Show simple item record

dc.creatorHu, Gerald Lee
dc.date.accessioned2019-06-10T16:15:23Z
dc.date.available2019-06-10T16:15:23Z
dc.date.created2019-05
dc.date.submittedMay 2019
dc.identifier.urihttps://hdl.handle.net/1969.1/175420
dc.description.abstractDistributed algorithms are important for managing systems with multiple networked components, where each component operates independently but coordinates to achieve a common goal. Previous theoretical research has produced numerous distributed algorithms but primarily uses mathematical proofs to yield theoretical results, such as worst-case runtime complexity. However, less research has been done on how these algorithms behave in practice, such as average-case runtime complexity. This paper will describe the empirical behavior of the distributed algorithm CCReg in a realistic environment, using the language DistAlgo to implement said algorithm. CCReg emulates a shared read/write register using a message-passing system. In particular, CCReg allows the underlying message-passing system to experience continuous changes to the set of components present, and tolerates crash failures of components. When the rate of component change and the fraction of crash failures are bounded, CCReg is proven to work correctly. The original paper specifies bounds for both that are guaranteed to work, and gives proof for those bounds. However, these bounds are restrictive and do not allow for much component change or many crash failures. Thus the goal of our implementation is to determine if CCReg's theoretical bounds can be relaxed in practice. We focus on CCReg's safety and liveness conditions: the algorithm eventually terminates, and a consistency condition called linearizability is maintained. We use a general method developed by Gibbons and Korach for determining if any ordering of operations satisfying linearizability exists. We find that, for executions where operations are randomly invoked, the algorithm does not exhibit any adverse behaviors. Each execution we tested terminates in finite time and has an order of operations satisfying linearizability. We discuss these findings, as well as future approaches and methodology for testing the theoretical boundaries in practice.en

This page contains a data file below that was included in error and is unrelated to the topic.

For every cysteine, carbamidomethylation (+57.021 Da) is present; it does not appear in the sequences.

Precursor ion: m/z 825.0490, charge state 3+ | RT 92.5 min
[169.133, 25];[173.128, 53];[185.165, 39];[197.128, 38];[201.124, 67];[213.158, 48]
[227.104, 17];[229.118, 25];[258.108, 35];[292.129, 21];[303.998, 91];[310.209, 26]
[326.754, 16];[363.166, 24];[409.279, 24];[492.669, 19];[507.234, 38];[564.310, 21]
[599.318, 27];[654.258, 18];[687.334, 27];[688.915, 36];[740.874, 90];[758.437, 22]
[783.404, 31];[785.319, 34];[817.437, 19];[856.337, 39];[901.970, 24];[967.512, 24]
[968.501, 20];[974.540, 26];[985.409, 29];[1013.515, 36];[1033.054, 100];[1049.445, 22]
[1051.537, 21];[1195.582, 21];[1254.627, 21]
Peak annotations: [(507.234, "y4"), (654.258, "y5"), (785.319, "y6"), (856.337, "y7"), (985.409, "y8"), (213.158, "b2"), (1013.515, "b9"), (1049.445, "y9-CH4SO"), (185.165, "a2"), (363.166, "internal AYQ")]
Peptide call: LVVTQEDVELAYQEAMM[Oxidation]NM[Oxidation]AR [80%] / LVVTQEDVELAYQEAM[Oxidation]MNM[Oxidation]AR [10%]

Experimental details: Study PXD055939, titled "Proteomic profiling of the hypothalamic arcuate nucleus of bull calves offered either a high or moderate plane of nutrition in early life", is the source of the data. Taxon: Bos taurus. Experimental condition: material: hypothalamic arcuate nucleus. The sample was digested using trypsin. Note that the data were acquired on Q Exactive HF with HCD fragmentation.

dc.format.mimetypeapplication/pdf
dc.subjectdistributed computingen
dc.subjectshared register emulationen
dc.subjectasynchronousen
dc.subjectdynamicen
dc.subjectsimulationen
dc.subjectaverage case analysisen
dc.titleAverage Case Analysis of a Shared Register Emulation Algorithmen
dc.typeThesisen
thesis.degree.departmentComputer Science & Engineeringen
thesis.degree.disciplineComputer Scienceen
thesis.degree.grantorUndergraduate Research Scholars Programen
thesis.degree.nameBSen
thesis.degree.levelUndergraduateen
dc.contributor.committeeMemberWelch, Jennifer
dc.type.materialtexten
dc.date.updated2019-06-10T16:15:23Z


Files in this item

Thumbnail

This item appears in the following Collection(s)

Show simple item record